Louisiana Senator Bill Cassidy Receives Grammy for Aiding Afghan Music Academy
WASHINGTON D.C. (KPEL News) - U.S. Senator Bill Cassidy of Louisiana received a rare honor among politicians - a Grammy.
Cassidy was instrumental* in helping a music school in Afghanistan escape the Taliban. That school, the Afghanistan National Institute of Music (ANIM), was under threat as the Taliban seized control of the country in the wake of the United States military withdrawal.
According to Cassidy's office:
During the fall of Afghanistan in 2021, Cassidy’s office had been involved in efforts to help 272 young musicians, faculty, and staff escape to freedom. When the ANIM students were in busses waiting outside Hamid Karzai International Airport during the chaos of the mass evacuation, Cassidy attempted to get them through the gates. He worked to get messages to the commanders of the airport to gain entry for the students. After the airport was sealed off following a deadly ISIS attack, he advocated to make the students a priority as paperwork issues became a problem and worked with the Qatar government on multiple occasions to secure safe passage for the students.
The ANIM group was the largest evacuation out of Afghanistan and was the last major evacuation since the country fell to Taliban control. The students, staff, and families now reside safely in Portugal, where they were offered official residency.
"Music carried the spirits of the students at the Afghanistan National Institute of Music through to freedom," Cassidy said in a statement. "No matter where you are in the world—Kabul or New Orleans—music communicates resilience, passion, and culture."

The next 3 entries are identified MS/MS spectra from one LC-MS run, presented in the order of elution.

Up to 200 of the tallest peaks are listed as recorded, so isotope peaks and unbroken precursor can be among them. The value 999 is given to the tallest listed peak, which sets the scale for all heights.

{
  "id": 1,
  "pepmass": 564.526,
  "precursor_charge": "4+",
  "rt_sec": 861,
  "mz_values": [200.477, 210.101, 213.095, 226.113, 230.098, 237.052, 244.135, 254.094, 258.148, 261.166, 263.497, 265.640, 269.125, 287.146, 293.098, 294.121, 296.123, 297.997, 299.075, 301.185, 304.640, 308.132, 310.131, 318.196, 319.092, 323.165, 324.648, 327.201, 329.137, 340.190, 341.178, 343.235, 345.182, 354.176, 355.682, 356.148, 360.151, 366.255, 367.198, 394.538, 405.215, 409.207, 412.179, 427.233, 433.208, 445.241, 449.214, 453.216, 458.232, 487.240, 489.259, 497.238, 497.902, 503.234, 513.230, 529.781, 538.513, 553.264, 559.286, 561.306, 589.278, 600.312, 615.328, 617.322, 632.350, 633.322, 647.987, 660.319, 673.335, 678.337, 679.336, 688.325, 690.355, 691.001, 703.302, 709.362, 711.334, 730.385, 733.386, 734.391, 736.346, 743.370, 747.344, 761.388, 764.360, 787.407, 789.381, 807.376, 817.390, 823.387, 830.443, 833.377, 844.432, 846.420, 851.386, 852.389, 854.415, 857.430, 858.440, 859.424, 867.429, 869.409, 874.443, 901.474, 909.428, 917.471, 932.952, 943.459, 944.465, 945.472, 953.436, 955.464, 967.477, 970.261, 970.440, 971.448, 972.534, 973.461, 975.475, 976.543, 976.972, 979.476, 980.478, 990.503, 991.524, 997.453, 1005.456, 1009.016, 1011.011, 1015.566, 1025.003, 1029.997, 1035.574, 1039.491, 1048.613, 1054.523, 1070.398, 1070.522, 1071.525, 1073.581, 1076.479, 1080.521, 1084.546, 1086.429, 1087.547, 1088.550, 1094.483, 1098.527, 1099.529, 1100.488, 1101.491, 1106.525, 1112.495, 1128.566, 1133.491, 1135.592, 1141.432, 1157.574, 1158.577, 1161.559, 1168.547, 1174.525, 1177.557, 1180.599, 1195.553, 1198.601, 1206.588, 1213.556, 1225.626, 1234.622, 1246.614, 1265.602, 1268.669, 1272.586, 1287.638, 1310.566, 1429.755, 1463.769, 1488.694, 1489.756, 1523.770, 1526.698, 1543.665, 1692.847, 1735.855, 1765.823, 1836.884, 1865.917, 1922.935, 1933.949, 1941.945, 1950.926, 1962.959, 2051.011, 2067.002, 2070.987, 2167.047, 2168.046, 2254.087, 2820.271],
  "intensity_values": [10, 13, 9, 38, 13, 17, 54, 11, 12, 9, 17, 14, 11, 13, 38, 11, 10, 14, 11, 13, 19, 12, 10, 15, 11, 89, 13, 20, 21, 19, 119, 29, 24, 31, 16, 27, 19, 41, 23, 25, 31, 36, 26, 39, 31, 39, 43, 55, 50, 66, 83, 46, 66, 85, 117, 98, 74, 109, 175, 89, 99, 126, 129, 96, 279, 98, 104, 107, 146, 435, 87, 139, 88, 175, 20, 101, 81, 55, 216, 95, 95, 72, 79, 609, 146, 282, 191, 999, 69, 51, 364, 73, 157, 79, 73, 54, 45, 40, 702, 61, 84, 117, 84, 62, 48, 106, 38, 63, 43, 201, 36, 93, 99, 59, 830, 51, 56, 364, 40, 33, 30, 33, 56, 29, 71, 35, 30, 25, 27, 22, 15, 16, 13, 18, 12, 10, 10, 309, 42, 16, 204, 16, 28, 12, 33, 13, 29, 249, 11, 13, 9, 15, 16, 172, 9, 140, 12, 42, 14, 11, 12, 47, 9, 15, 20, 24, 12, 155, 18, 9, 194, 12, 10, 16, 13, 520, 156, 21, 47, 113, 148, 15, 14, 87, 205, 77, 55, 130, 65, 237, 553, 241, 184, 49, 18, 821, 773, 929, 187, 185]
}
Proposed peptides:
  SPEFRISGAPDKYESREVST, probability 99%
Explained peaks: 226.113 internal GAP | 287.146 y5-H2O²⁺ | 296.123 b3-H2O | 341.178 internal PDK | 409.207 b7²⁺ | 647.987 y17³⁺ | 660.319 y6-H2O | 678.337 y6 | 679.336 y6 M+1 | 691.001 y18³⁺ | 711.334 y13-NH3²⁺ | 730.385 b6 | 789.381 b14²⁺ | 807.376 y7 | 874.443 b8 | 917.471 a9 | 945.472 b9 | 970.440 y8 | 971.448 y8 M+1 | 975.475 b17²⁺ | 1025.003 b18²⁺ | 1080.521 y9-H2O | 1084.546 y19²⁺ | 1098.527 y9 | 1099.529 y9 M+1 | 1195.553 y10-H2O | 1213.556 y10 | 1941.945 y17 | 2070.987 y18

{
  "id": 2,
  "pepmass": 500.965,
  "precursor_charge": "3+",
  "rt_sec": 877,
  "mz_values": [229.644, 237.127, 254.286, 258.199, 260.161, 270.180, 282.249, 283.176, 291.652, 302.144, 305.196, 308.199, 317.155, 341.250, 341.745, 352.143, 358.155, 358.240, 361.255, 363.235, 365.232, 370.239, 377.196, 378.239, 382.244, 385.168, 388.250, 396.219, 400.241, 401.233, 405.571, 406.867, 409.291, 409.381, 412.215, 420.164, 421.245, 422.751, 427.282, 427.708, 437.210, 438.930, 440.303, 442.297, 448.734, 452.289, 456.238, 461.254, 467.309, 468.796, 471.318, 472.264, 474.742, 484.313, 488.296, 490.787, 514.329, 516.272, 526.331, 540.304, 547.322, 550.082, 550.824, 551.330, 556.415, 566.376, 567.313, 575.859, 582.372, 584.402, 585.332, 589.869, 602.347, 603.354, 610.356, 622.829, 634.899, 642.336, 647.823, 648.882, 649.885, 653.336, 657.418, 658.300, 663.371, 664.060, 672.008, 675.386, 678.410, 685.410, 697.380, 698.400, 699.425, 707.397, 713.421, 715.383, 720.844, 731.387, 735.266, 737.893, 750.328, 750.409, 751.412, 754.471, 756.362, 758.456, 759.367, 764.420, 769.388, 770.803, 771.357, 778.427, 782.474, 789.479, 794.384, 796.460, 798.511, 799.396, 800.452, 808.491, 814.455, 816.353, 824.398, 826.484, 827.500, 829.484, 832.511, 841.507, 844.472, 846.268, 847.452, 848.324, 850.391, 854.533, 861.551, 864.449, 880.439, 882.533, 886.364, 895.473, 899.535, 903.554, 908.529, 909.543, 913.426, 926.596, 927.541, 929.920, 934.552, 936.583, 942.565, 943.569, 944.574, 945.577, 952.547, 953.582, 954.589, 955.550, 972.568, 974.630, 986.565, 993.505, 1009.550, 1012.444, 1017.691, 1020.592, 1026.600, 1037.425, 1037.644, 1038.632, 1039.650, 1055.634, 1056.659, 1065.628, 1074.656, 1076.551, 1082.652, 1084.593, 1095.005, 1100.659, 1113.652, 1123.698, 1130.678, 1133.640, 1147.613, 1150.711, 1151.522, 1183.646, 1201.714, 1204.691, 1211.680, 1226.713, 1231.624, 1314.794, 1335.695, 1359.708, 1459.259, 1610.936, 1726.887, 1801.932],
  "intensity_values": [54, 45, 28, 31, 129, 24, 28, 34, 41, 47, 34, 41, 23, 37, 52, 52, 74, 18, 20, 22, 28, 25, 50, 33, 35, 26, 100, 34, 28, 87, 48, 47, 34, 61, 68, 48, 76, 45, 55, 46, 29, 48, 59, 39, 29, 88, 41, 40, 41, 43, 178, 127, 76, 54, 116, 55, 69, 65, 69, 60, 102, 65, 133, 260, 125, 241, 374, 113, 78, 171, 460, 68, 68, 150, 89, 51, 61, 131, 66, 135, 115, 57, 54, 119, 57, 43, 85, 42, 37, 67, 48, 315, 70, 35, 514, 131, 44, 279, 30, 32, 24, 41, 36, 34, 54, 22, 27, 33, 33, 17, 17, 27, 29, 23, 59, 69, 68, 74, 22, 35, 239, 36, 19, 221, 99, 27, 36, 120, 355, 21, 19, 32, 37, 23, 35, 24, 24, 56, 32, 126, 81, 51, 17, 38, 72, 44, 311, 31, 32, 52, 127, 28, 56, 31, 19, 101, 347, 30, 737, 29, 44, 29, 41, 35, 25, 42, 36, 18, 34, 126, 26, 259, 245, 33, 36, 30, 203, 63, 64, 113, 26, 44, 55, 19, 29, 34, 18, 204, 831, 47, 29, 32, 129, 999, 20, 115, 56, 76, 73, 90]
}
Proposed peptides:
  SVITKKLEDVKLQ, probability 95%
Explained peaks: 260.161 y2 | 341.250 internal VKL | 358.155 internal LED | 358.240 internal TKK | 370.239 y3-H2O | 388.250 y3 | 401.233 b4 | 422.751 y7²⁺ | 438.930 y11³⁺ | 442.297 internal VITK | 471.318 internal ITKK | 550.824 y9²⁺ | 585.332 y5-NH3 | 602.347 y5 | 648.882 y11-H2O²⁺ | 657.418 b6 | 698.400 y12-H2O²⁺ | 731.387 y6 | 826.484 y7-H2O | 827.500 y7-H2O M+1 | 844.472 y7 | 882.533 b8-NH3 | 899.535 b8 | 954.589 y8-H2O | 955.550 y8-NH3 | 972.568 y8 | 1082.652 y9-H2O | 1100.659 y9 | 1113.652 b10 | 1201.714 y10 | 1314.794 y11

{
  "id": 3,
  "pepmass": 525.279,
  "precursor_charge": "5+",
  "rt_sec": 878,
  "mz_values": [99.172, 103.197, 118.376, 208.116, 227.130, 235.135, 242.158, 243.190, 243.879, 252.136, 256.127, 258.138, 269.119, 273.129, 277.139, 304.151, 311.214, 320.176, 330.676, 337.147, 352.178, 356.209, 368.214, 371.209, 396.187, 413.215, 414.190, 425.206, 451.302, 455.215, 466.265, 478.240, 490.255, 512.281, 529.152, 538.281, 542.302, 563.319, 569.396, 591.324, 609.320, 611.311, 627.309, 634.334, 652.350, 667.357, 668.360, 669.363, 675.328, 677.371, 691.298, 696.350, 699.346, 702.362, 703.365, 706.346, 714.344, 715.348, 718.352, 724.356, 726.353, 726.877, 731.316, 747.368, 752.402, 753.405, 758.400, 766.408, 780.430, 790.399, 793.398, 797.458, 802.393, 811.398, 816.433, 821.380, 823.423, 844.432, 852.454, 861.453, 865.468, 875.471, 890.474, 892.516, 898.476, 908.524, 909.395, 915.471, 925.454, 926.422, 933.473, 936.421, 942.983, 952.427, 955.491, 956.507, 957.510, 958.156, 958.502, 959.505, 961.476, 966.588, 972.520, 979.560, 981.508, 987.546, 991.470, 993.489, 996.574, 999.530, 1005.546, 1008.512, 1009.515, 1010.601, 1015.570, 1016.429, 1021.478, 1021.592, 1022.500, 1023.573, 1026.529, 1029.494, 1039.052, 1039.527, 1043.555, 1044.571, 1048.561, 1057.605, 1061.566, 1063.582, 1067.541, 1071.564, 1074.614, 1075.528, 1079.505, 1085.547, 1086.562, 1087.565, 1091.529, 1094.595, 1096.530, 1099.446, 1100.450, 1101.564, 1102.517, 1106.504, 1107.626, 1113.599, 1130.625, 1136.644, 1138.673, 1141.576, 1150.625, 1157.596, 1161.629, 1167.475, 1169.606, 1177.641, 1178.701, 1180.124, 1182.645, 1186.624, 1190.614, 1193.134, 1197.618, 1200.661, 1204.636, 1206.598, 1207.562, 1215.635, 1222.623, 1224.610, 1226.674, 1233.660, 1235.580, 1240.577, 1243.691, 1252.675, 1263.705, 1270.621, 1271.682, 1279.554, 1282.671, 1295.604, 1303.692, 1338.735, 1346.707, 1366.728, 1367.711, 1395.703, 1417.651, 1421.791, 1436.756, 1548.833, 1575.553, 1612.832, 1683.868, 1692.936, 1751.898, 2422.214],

The Grammy presentation will be part of "GRAMMYs on the Hill," an annual award ceremony and advocacy event that seeks to inspire innovation and protection of music. It is an annual event put on by the Recording Academy.
"GRAMMYs on the Hill is a celebration like no other, spotlighting music's unifying power as we bring together our nation's leaders with some of the most renowned artists in the world," said Harvey Mason jr., CEO of the Recording Academy. "It's a privilege to honor Pharrell alongside Senate Majority Leader Schumer and Senator Cassidy, all of whom have fought tirelessly for pro-music policy that protects the creatives that make up our community."
"I'm very grateful to be honored at this year's GRAMMYs on the Hill among some incredible other honorees who have done tremendous advocacy work for others," said artist Pharrell Williams. "It's important that we show up for each other and support one another to ensure that we can keep creating."
*EDITOR'S NOTE: Joe Cunningham has since been placed on administrative leave for this pun.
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